The Last Mile

Travelling by use of general aviation (GA) aircraft is extremely effective for pilots who take advantage of the benefits. Many times our job as an instructor is to convince our customers that becoming pilots is a logical choice, a useful skill, and something that is a good value. Is it really?

A proficient pilot can travel on their own schedule, to places of their choosing, in a great majority of weather conditions (assuming they are instrument rated and have an instrument capable aircraft), and without having to be subjected to limitations of airline destination cities and schedules that may not coordinate well with travel needs. Many times people need to travel to places that airlines don’t even serve, so GA could be the best option for these situations. I fly myself to my destinations any opportunity I can; in fact, I rarely choose to fly using airlines.. There is a drawback, however; the last mile or so of travel from the airport to a pilot’s destination can be difficult and in some cases nearly impossible.

It is commonly said that if you build a mile of highway, it will get you a mile, but if you build a mile of runway you can go anywhere. This may be true, but the problem is when you get “anywhere” it is usually very hard to get anywhere else. Sometimes airports seem to be isolated islands within the larger metropolitan areas in which they are placed, or even worse, are removed from the metro areas and located in the country on the fringe. Larger airports will typically have rental cars available, but many of the local airports that general aviation pilots visit have very limited public transportation available.

Solutions to this problem are limited and sometimes non-existent, depending on where you fly. In my own flying I regularly visit, Chicago, Oklahoma City, and Washington DC. Each of these offers different challenges and options. In Chicago, I can fly into Midway airport and the FBOs there are more than willing to give me a quick ride to drop me off or pick me up from the “El” that is just on the other side of the airport, giving me very good access to the city. This is one example of where flying GA works well. Oklahoma City is an example where it doesn’t work as well because there is no public transportation at the airport, so I am required to rent a car for even the shortest trip. Fortunately rental cars are available at the airport in Oklahoma City. Washington DC poses a different challenge. Like many large metro areas, there are no airports available that offer convenient directl access to public transportation. In DC it can be done, but is cumbersome for most GA pilots based on security restrictions. A pilot finds themselves subject to odd shuttle bus schedules from hotels or expensive and sometimes unreliable cab service. These three examples are places that I travel to regularly where GA actually works well, even with their challenges.

Many other places it simply is not effective to get off of the airport once you fly to your destination. At many rural airportsthere are no rental cars or public transportation available. Courtesy cars are available at limited locations, but these are becoming few and far between due to the costs of maintaining them, the insurance costs for their operation, and the liability of letting people who are not associated with the primary business or municipality use a vehicle. In some instances, a rental car can be delivered to an airport for an additional fee, and in even fewer cases shuttles to or from hotels or resorts may be available to pilots. In most cases, the last mile becomes a logistical problem. Pilots are reliant on rides from friends or family or even strangers to get off the airport to their destination. Sometimes this is simply too unreliable to plan a trip around, limiting the utility of GA as a means of travel. Perhaps the concept of roadable aircraft such as Terrafugia Transiton or the Samson Motorworks Switchblade will be the answer in the future; will “flight instructors” then have to teach driving on the roads too?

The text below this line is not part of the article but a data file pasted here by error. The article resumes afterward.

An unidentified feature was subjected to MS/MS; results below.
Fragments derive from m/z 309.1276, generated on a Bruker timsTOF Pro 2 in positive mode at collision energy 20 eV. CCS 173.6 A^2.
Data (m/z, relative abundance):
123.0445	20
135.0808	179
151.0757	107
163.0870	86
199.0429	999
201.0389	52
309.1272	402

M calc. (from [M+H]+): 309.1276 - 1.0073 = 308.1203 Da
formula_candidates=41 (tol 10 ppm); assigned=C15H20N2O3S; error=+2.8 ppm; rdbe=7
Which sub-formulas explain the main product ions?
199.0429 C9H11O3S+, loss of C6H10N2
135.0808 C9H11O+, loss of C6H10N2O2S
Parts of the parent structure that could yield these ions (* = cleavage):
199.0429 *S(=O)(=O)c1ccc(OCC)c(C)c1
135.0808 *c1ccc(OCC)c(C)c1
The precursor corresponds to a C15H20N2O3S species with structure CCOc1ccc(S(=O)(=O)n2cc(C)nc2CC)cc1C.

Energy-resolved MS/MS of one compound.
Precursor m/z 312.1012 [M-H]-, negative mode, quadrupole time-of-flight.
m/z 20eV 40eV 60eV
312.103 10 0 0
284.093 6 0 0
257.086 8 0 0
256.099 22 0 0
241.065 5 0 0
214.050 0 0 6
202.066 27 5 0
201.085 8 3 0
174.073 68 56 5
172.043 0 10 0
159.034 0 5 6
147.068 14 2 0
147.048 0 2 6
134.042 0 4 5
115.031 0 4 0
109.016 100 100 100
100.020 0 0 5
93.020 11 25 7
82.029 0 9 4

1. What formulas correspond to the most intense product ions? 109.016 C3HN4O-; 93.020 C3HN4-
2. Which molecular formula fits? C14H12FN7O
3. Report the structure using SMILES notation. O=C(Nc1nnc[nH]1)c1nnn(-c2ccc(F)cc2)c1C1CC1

This is one problem we need to solve if we are going to increase the use of GA as a method for people to effectively travel to their destinations. The last mile from the airport to the destination is the killer in many cases and needs a solution.

Perhaps it is better rental car availability at the airports. Maybe it is a better system of courtesy cars. I would like to say a mass expansion of public transportation is an option, but I honestly just don’t think that it is in the cards here in the U.S. Concepts such as the “ZipCar” (http://www.zipcar.com/) may be a model that could be modified to be used at airports. Do pilots need to carry little scooters with them? Many times the decision to travel using GA is disregarded due to the limitations of the travel after the flight. Most GA airports simply can’t provide the local transportation services because of tight budgets to just stay alive. These services can’t be provided without charging fees to a few pilots who might use the services, and that would probably be cost prohibitive to most of the pilots.

In my own case, many times my destination is the airport due to my work with aviation related interests. This isn’t the case for most businesses because they need to do business away from the airport. Travel using GA aircraft could easily be a means of travel if the pilots could then find a way to get from the airport to their business destination. Because that is not the reality, most people choose a different means of travel. How do we sell this to our customers, the people we are teaching to fly, so they can then use it in their daily life? I don’t have a solution to the problem of the last mile, but if GA is going to ever really become a regularly used means of travel for more people the logistics of its use need to be more concrete. Is there a solution?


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